• Crazy, manipulative bitches can have “the crazy fucked out of them”. This is an age old trope whereby uptight, bitchy, mentally ill and a myriad of other negative personality traits in women can have them gone, so long as they get a good fuck. Apparently, this isn’t the case, as Julie’s just as crazy as she was before Kurt slipped and fell into her during his reconnaissance mission.
  • Male rape doesn’t exist. Much like how True Blood dealt with it, when Dave cries rape after Julie shows him the aforementioned photos, his friends brush it off with a guffaw, saying there’s no such thing and if only they were “raped” by a boss as hot as his. Fail.
  • There’s such a thing as being “more rapable” than someone else. When their plot looks all but foiled by a comedy of errors, someone (probably Nick, the most level headed one) mentions the possibility of going to jail. Kurt says he can’t go to jail because he’d get raped like there’s no tomorrow. Nick says he would too, and Kurt asserts that he’s more rapable than Nick. They bring Dave in as tiebreaker, and he sides with Nick being more rapabale, as prison rapists go for “weakness” and “vulnerability”. Regular rapists do, too, if Dave’s dental chair experience is anything to go by!

*It has come to my attention that I give away too much in my movie reviews, so the asterisk will now serve as a blanket *spoiler alert* from now on.

for hilarity.

 

 

 for negative stereotypes and just plain racism, sexism, fetishisation of mental illness, victim-blaming and general insensitivity.

 

 

 

Related: [The Early Bird Catches the Worm] Bridesmaids Review.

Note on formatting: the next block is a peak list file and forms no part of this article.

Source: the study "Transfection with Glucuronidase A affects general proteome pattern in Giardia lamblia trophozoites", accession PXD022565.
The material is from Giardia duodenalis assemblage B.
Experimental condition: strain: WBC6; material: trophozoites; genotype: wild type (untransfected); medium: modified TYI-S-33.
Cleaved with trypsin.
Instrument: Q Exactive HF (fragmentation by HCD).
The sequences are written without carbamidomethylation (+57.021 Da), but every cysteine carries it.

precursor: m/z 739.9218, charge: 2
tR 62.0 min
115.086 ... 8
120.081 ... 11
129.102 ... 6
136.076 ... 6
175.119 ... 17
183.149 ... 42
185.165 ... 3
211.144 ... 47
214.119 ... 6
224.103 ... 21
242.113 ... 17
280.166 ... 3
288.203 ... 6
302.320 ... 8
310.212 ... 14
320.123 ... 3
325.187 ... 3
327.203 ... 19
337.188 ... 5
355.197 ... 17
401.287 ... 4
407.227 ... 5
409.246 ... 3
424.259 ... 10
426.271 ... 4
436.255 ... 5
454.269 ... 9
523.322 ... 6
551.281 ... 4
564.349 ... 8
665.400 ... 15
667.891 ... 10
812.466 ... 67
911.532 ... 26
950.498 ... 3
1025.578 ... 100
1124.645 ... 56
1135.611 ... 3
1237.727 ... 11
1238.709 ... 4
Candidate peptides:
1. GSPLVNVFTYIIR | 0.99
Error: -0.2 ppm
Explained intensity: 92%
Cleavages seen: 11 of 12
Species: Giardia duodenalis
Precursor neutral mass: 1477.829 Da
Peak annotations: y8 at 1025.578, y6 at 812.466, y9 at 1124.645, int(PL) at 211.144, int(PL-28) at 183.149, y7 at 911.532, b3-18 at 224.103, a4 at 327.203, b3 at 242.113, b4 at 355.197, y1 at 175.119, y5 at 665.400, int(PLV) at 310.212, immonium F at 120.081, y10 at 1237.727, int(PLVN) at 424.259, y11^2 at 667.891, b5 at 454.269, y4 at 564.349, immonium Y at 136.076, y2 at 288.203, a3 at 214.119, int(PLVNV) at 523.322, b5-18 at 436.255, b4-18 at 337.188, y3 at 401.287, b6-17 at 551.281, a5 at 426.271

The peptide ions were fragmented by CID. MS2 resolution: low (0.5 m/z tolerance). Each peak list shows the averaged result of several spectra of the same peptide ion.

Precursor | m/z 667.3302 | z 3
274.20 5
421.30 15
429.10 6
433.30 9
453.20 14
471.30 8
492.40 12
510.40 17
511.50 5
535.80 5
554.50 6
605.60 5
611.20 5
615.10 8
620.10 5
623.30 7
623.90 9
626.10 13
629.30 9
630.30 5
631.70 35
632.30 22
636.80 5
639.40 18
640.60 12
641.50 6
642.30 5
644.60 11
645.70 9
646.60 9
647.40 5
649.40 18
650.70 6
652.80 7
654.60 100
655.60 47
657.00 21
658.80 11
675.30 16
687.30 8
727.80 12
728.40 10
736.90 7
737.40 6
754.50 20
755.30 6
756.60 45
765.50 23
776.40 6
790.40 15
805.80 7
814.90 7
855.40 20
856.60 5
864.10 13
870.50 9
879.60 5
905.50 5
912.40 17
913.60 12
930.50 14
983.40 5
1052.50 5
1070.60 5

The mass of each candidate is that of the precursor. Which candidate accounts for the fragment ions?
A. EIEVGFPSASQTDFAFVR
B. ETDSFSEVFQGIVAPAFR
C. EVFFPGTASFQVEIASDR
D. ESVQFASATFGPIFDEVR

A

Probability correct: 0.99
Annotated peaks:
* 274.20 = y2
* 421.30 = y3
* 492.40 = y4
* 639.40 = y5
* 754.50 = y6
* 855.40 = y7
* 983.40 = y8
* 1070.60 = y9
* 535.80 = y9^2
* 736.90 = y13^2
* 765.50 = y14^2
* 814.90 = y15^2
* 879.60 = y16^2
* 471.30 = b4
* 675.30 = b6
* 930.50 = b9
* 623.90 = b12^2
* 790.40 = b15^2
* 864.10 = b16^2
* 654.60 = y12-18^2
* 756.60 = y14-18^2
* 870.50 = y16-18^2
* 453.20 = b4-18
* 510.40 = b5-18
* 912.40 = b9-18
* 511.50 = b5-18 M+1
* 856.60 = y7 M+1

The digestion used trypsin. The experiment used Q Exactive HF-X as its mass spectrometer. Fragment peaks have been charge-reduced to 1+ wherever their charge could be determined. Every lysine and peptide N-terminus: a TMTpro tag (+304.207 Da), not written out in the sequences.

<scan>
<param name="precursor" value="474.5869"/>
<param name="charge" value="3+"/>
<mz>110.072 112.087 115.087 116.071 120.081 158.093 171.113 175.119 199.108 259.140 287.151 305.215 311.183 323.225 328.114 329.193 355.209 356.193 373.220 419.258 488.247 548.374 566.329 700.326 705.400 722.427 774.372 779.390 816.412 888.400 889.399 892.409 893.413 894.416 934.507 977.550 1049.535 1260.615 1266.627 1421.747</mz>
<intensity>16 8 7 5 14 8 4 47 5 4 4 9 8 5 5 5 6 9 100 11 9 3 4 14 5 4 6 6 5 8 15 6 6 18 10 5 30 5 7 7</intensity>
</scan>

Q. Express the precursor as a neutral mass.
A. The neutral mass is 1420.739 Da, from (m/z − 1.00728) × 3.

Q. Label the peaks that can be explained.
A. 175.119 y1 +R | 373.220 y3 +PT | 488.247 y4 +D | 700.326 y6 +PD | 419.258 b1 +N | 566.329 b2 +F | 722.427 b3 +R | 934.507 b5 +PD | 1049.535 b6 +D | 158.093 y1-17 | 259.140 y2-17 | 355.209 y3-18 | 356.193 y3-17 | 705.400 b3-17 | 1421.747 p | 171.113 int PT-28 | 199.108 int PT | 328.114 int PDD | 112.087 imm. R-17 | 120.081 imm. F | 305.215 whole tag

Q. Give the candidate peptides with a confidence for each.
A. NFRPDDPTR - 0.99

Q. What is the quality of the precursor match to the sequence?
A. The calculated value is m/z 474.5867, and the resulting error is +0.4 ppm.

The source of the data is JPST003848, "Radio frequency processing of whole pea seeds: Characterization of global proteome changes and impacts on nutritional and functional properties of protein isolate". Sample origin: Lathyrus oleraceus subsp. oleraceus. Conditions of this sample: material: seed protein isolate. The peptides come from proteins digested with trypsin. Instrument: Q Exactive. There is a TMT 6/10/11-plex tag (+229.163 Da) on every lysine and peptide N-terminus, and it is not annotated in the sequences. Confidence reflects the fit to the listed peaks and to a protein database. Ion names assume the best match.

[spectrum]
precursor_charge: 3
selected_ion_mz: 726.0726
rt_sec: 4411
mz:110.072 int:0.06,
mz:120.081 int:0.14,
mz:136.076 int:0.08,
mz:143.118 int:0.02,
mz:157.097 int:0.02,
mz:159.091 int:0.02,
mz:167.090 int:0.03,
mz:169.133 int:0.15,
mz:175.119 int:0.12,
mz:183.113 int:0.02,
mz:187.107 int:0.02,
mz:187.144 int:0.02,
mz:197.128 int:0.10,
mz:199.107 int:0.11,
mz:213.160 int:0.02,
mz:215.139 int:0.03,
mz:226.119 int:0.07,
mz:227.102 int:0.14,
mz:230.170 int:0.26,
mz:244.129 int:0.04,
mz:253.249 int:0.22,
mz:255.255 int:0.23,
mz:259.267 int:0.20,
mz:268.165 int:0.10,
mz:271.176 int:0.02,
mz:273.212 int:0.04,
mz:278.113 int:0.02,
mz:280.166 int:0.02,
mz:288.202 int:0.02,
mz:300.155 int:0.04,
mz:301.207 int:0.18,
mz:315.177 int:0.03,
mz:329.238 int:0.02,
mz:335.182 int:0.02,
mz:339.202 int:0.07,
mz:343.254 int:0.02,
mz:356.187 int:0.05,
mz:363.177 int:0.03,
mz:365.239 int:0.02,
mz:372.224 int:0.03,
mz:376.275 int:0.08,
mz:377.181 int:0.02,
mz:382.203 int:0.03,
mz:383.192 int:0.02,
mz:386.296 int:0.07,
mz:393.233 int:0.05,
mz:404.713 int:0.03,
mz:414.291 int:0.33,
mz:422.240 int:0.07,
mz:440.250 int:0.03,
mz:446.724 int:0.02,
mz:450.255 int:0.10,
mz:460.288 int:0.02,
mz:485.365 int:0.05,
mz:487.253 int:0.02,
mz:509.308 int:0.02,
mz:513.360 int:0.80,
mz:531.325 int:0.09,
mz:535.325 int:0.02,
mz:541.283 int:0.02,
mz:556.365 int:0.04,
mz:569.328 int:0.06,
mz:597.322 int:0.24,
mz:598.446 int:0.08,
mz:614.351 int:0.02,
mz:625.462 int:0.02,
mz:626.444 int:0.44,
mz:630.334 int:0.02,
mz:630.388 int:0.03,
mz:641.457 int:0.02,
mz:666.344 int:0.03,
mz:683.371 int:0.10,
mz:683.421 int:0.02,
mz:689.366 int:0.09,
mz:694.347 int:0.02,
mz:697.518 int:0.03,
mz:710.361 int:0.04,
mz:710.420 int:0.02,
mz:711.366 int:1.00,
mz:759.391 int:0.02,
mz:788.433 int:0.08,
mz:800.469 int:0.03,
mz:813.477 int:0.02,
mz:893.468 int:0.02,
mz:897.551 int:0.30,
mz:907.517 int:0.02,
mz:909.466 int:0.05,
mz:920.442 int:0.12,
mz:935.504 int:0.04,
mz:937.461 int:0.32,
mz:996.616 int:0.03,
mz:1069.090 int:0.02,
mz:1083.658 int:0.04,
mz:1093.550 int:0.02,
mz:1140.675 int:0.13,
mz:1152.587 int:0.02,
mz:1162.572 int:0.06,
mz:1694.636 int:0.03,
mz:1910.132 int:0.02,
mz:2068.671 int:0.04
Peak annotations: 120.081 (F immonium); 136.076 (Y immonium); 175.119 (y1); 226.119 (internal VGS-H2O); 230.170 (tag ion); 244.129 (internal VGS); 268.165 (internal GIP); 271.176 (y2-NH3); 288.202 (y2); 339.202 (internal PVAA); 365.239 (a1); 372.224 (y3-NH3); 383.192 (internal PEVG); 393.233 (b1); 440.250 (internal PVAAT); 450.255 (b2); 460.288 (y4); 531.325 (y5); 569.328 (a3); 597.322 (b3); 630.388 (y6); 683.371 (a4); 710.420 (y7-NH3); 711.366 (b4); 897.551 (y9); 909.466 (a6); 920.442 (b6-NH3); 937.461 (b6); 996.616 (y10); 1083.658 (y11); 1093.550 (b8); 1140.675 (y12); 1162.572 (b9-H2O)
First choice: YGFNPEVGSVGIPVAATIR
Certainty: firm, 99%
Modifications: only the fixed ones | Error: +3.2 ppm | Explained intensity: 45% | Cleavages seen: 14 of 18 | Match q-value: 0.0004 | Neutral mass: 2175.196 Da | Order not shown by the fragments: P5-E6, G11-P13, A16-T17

[The Early Bird Catches the Worm] Rachel Berry as Feminist.

[The Early Bird Catches the Worm] Male Rape on True Blood.

Elsewhere: [Persephone Magazine] Gorgeous, Sexy, “Crazy”: The Fetishisation of On-Screen Mental Illness.

Image via IMDb.

TV: Male Rape on True Blood.

True Blood is known for pushing the boundaries when it comes to sex scenes. Graveyard rape fantasies, BDSM, and head-turning vampire sex. But let’s get one thing straight; last night’s gang rape of Jason Stackhouse by the Hot Shot werepanther women was not a sex scene, as some reviewers have been calling it.

But, while it is most definitely a glorified rape scene, it is also an exercise in slut-shaming and male-rape denying.

When asked about the scene, True Blood creator Alan Ball said,

“It’s kind of interesting to see the kind of guy who really gets his sense of worth from his sexual prowess to all of a sudden to be kind of objectified and sort of [laughs] used against his will.”

Slut-shaming by any other name.

The idea that someone who is sexually promiscuous isn’t really raped because they’re just getting their “comeuppance” is horrifying.